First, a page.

Jen If

A Trip up the Kerb

One brittle, winter day,
When cold has drained all scent out of the air,
And overnight sewn it in a sparkling wrap,
Discarded over everything,
To be brushed-off by any careless shoulder,
Written in by mischievous fingers,
Or melted by the smallest footprints,
A woman trips.

For a lifetime - 
Or less than a second -
She’s frozen in crystal light,
Caught breath and blood-bitten lips,
Fingers outstretched in a lofty, balletic gesture,
Yet futile,
A tendril of hair flattened across her face,
Like a wriggling mono-brow,
Handbag exposing,
A full-colour peepshow of her
Bruised purse, hair-clogged brush,
A work I.D. and sanitary towel,
On her face a preoccupied expression,
And o-pout mouth, exclaiming,
In a tone more suited to a 1940’s cocktail party,
As she folds,
Neck first, head back,
Shoulders crowding ears and 
Right knee dangerously close to her white, ridged throat,
Towards the pavement.

She recovers it.
Feet in-turned,
The heel of one patent shoe creaking,
Popping a stitch,
Two stitches,
Yet holding firm.
She’s spilled some coins and a thrush pessary,
But doesn’t pick them out of the wet gutter,
Smiles at sniggering onlookers,
Neatly reigns in her unruly body,
And cruises on her way,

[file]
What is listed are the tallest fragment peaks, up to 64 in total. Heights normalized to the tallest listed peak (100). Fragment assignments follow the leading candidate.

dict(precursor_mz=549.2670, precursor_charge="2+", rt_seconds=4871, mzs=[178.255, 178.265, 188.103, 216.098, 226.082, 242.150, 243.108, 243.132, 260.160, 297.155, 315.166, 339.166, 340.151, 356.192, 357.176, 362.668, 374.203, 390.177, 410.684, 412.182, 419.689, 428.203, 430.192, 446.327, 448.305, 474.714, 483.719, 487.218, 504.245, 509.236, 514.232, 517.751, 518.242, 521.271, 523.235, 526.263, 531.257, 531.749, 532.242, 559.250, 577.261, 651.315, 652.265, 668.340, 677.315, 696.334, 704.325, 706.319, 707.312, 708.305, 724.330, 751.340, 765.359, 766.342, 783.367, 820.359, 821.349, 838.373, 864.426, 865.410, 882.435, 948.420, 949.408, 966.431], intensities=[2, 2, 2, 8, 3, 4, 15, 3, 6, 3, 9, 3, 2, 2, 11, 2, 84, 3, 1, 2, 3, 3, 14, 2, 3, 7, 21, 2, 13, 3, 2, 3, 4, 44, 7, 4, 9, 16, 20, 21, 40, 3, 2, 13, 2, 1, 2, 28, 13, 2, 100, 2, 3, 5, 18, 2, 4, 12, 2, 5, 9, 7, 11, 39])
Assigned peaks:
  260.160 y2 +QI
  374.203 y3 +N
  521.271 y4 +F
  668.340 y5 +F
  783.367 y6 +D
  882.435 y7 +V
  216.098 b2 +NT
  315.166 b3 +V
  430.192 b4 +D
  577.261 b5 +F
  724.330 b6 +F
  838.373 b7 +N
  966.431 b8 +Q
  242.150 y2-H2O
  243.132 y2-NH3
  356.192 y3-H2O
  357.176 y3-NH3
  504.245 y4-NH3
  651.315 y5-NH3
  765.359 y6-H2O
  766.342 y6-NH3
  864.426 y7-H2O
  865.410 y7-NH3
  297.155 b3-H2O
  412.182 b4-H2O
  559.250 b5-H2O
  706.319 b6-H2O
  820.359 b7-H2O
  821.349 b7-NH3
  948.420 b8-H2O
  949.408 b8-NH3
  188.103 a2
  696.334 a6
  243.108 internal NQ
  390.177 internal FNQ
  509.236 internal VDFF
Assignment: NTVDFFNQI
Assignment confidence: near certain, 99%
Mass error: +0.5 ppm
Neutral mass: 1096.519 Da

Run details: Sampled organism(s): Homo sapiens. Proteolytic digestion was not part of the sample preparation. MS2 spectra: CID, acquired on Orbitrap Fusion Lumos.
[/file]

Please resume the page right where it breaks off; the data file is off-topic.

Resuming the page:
She’s lived her life like this,
At speeds beyond her control,
Never dwelling on that lost,
Always on the brink of catastrophe,
A startling combination of 
Comic and tragic.

I’ll Never

Dance with my father at my sons’ wedding,
Holding the loose creases of his jacket,

My arm preventing his fall,
While we shuffle, slide back, side-step,

His spit-n-polish shoes,
Of early mornings and the mud brush,

Lined up on the Sunday paper,
Toe-to-shiny-toe with mine.

Use his handkerchief to wave away the car with,
And wipe away my tears with,

The age-soft fabric and blood-maroon D,
My Mother embroidered for him there.

Feel his prickly cheek on mine,
His stale shirt scent of cigars and sweat,

Feel the shiver and know, with wonder,
That ice feeling,

Bow-in-hair-ribbon, look, I’m young feeling,
Please leave me in the car feeling,
I don’t remember yesterday feeling,

As though, I lost more than he took,
As though the dance and the handkerchief,
And his shiny, shiny shoes,

Are what mattered.


On shelves,
Full of yellowed,
Edges curled like petals,
Or permanently folded down,
Thumbprints and burn marks,
Smudged stamps,
Crossed-out names.

Move slowly,
Speak softly.

Breathe carefully the smells,
Old Marlboroughs and Gitanes,
Woodsmoke, diesel,
Profligate bacteria,
The shifting scent of bruised.

Spines pinned,
Pages lost -
Can sometimes be found,
Comments read,
Never erased.

Hold them.
They’ve lived the stories they tell.

Flights, Issue Eight, March 2023